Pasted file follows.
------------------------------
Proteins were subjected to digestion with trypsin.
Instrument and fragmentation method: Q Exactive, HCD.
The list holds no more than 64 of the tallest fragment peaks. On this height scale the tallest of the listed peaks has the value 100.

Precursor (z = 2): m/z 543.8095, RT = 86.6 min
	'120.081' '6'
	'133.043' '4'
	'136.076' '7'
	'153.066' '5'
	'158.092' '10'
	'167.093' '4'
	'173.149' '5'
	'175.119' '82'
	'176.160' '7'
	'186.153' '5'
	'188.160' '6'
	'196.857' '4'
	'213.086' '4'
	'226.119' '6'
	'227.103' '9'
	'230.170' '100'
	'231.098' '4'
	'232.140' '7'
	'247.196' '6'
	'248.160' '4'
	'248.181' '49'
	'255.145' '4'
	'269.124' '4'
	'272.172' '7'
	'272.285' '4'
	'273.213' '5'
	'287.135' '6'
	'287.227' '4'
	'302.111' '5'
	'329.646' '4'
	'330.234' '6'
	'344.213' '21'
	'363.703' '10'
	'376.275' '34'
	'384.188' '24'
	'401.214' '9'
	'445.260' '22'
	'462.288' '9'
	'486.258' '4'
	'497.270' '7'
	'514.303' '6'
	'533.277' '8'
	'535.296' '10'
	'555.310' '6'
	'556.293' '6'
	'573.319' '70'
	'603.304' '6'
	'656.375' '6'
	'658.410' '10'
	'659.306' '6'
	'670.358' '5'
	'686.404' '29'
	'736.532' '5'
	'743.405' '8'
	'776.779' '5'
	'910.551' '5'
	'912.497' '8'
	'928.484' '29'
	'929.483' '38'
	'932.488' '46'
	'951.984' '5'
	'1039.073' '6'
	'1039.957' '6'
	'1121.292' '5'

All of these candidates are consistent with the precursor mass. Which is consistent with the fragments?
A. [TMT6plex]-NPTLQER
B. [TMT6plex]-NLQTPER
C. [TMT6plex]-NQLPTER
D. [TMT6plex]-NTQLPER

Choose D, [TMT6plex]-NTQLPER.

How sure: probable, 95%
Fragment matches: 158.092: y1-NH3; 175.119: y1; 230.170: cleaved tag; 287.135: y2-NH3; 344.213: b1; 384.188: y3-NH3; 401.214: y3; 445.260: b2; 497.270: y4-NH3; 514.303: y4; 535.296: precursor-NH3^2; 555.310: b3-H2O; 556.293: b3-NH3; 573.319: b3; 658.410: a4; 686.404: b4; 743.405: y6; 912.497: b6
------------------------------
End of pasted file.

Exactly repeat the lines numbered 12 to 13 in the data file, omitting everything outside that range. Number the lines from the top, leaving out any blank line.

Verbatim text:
	'175.119' '82'
	'176.160' '7'